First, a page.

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Israel

Floor Speech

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Date:
Location: Washington, DC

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Mr. DEUTCH. I appreciate the opportunity to be here following those series of speeches delivered that lead perfectly into the discussion that we're here to have.

This is a crucial moment for the State of Israel, for the United States, for the relationship that binds us together. This is an important moment for those who believe in democracy and for those who believe in peace. We will all be watching what transpires at the United Nations in the coming days as the Palestinians continue to move forward with an ill-fated attempt to create a state that can only be created by negotiation.

I appreciate the opportunity to engage in a discussion with some of my colleagues, and I would like to start by recognizing my neighbor and my friend, the gentlelady from Florida, Congresswoman Wasserman Schultz.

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Mr. DEUTCH. Thank you very much. The same to you.

I would note the President also spoke today at some length about the need to recognize Israel's security interests. The fact that Israel is a country that is surrounded by enemies, that has faced rocket attacks, barrages, at times on a regular basis, that it is imperative that all of our allies around the world who understand the security threats that Israel faces, that they understand that it is in Israel's interest to take the action necessary to defend herself even as they move toward the negotiations with the Palestinians. That's something that every nation would understand.

I appreciate your bringing that up today.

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Mr. DEUTCH. Thank you, Congresswoman Lowey.

There are few in this body who understand as well as you the importance of weighing the decisions to allocate United States' foreign aid and where that money goes. You have been such a vocal and passionate supporter of aid to Israel in order to give Israel the ability to defend herself. I think you spoke eloquently about the questions that will be raised if the P.A. continues to move forward on this gambit at the United Nations, calling into question their commitment to negotiation and ultimately raising the reevaluation of aid to the Palestinians.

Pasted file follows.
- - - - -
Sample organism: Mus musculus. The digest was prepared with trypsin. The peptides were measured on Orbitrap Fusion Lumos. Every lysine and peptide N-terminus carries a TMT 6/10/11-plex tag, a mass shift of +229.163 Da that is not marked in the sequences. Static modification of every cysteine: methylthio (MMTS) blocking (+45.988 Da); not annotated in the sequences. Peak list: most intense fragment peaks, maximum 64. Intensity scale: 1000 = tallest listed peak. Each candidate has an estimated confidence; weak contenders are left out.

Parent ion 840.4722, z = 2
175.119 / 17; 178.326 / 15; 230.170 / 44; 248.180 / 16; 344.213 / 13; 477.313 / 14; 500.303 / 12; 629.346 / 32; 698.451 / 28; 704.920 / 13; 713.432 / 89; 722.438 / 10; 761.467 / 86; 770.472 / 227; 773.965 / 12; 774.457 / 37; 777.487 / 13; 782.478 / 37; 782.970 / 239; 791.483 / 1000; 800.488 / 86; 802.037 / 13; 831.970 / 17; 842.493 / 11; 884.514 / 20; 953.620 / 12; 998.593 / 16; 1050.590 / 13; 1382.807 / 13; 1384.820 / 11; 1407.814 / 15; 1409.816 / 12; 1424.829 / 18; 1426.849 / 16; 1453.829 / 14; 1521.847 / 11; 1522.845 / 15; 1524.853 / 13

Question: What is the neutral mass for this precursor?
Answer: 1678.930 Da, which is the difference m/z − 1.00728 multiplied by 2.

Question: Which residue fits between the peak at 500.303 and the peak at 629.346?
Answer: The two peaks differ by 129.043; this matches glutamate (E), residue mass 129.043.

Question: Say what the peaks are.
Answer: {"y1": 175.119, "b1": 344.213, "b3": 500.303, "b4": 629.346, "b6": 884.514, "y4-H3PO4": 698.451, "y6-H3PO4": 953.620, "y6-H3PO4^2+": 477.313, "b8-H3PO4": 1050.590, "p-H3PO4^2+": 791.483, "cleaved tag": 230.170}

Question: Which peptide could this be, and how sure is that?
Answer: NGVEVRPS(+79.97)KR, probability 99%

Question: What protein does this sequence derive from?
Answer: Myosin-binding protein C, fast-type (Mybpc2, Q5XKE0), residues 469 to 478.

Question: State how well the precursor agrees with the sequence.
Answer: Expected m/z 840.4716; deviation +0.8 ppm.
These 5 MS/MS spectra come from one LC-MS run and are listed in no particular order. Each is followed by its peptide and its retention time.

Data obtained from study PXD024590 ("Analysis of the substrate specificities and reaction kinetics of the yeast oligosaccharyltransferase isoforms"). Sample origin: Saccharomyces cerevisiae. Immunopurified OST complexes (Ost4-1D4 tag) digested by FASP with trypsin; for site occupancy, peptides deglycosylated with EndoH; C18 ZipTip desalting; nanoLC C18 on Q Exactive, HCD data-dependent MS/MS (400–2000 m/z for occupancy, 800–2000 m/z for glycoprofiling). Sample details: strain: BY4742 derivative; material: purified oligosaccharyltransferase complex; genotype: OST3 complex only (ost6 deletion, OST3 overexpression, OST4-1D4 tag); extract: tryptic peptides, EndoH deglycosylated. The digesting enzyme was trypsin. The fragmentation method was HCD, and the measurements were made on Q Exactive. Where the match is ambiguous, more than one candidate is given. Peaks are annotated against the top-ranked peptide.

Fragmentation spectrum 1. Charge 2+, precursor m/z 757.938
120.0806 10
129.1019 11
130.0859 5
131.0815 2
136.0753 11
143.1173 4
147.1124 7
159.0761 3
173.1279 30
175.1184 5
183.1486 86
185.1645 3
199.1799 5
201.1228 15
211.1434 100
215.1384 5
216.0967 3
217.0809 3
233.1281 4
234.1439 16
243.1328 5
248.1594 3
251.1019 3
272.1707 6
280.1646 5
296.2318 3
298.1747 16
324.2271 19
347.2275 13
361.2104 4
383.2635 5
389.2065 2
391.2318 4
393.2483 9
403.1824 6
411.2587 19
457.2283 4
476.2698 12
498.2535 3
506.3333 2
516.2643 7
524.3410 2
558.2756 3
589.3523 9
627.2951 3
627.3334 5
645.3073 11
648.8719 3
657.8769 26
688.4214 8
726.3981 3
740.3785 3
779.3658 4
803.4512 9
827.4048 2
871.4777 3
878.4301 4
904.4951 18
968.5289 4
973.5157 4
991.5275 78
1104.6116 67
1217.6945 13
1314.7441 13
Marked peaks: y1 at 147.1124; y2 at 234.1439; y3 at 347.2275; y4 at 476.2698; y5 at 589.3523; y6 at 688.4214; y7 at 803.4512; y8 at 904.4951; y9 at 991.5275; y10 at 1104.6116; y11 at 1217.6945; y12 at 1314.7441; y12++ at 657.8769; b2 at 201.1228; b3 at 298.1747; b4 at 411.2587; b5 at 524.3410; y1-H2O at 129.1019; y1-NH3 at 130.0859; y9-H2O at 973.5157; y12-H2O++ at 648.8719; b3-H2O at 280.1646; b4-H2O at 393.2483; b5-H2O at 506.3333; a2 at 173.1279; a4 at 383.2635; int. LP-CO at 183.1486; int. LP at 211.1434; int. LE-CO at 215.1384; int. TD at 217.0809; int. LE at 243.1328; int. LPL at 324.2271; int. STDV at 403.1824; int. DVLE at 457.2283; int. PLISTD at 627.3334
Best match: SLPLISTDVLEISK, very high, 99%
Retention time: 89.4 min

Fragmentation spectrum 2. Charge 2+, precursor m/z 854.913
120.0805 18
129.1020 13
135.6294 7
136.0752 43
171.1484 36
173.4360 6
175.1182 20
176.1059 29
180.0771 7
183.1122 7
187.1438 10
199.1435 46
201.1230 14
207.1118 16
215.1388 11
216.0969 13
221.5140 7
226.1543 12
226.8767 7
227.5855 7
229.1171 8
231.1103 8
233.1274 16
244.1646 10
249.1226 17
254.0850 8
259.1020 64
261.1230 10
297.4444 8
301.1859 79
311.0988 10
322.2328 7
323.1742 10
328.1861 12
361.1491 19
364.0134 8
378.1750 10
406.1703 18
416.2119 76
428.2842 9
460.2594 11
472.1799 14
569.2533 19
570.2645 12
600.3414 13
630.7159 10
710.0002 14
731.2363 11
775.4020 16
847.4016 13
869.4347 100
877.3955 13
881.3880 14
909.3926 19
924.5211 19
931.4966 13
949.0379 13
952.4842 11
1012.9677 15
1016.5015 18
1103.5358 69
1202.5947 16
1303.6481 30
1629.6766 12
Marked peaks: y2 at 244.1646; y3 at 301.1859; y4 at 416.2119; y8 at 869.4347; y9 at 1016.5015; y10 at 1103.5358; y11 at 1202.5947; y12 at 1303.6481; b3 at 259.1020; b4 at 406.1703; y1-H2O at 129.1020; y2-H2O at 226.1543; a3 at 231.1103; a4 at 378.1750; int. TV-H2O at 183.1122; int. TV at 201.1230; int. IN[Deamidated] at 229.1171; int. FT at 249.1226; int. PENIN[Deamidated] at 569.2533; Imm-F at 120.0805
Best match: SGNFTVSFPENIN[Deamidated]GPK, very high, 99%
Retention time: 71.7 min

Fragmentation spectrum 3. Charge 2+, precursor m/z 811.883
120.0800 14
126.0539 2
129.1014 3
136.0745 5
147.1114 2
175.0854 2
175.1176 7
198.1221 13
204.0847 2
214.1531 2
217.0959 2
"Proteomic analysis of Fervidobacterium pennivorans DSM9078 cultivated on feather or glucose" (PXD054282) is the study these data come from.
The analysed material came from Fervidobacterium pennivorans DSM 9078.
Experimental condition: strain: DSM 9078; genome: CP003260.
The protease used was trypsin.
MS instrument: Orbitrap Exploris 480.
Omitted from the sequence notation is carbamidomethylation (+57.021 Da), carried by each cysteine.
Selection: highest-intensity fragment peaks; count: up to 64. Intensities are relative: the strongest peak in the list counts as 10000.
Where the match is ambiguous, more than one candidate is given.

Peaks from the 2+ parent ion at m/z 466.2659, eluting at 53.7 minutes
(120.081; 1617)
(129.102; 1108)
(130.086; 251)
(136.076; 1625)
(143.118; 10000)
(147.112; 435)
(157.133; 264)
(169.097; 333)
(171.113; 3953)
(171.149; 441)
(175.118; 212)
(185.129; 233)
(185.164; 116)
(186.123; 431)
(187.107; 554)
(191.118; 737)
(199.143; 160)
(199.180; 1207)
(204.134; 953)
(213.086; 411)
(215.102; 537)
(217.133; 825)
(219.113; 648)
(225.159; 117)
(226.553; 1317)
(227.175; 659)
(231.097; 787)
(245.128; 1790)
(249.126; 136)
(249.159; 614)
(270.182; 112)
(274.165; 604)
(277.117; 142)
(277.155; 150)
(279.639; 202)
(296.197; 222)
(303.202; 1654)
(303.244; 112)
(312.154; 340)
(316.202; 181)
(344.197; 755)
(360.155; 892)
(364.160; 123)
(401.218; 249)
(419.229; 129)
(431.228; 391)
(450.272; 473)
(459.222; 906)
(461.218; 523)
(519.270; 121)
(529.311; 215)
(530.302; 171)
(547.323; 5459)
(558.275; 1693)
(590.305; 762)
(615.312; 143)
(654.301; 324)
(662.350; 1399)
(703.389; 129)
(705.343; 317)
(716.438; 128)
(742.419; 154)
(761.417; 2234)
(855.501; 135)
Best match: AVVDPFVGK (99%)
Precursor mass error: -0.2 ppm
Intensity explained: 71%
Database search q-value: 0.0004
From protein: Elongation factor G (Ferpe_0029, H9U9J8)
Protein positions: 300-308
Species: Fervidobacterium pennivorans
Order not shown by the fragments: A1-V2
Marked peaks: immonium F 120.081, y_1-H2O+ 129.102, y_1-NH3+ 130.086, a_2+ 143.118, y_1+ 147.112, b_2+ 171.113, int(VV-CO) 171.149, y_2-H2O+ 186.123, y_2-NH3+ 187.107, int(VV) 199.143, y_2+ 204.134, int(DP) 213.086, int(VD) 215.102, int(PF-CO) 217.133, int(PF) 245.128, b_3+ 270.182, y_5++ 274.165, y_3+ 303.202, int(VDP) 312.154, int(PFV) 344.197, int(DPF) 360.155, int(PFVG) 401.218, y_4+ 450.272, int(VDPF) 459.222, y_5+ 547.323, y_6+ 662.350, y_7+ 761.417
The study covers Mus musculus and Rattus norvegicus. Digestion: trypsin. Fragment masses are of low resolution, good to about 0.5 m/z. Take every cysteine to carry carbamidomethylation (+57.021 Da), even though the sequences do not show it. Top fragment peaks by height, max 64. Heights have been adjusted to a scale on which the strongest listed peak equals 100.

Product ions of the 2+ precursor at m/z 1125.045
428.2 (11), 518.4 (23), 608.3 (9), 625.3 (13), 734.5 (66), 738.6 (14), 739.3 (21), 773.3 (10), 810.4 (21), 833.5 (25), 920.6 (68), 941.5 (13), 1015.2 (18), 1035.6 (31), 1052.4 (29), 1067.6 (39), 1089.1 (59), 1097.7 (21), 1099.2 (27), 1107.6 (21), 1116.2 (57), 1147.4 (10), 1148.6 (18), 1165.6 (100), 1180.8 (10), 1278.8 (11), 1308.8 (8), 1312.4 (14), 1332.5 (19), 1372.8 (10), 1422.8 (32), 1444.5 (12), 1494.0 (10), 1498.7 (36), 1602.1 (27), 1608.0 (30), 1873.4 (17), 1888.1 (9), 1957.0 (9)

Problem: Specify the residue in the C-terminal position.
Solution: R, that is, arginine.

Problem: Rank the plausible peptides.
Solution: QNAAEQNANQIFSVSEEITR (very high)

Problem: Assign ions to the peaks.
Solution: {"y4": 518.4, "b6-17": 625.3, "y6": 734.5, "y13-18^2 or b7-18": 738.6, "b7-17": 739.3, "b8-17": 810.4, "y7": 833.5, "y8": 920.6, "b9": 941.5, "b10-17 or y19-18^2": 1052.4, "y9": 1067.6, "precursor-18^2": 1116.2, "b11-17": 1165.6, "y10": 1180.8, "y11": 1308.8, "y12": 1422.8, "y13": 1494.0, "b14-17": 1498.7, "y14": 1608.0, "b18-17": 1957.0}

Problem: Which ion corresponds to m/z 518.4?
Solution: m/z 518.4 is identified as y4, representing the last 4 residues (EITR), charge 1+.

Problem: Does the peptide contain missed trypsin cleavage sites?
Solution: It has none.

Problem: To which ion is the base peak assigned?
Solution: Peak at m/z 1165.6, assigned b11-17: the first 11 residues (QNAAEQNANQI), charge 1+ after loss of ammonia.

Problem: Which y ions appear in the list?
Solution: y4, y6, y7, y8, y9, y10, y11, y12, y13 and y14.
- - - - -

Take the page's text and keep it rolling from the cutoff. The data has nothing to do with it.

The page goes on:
I thank you very much for sharing that with us.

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Mr. DEUTCH. Thank you very much, Representative Berkley.

If there is going to be peace, you are absolutely right: that is peace that will come through negotiations. And I am not sure what type of negotiating tactic it is to, on the one hand, say that there is a commitment to negotiating, but at the same time to run to the United Nations to unilaterally declare a state in a way that only seeks to delegitimize your so-called peace partner.

Israel is committed to peace. We've seen that time and time again. Prime Minister Netanyahu is set, ready to negotiate. It is time that the P.A. moves forward with negotiations. I appreciate your insight and your commentary.

I would tell that you that as you spoke about Hamas, the P.A. made a decision also to move into a partnership with that terrorist organization, a terrorist organization that still holds Gilad Shalit captive and refuses to let the world see him, meet with him. He should be released.

This is a message that was given to Hamas, to the P.A. directly, in a meeting that I was privileged to participate in on a bipartisan trip to Israel some months back. I was pleased to be on that trip with our friend from California, Representative Cardoza.

I am pleased to yield the gentleman as much time as he desires.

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Mr. DEUTCH. I thank you, Mr. Crowley.

The most important point to make right now in listening to you and listening to Mr. Cardoza and listening to the gentleman from California who spoke earlier from the other side, this is not a partisan issue. This is not a religious issue. This is a question of whether we stand together in support of democratic ideals, in support of the safety and security of our ally. That's what is at stake here, and I thank you for coming to so eloquently and passionately speak to that issue.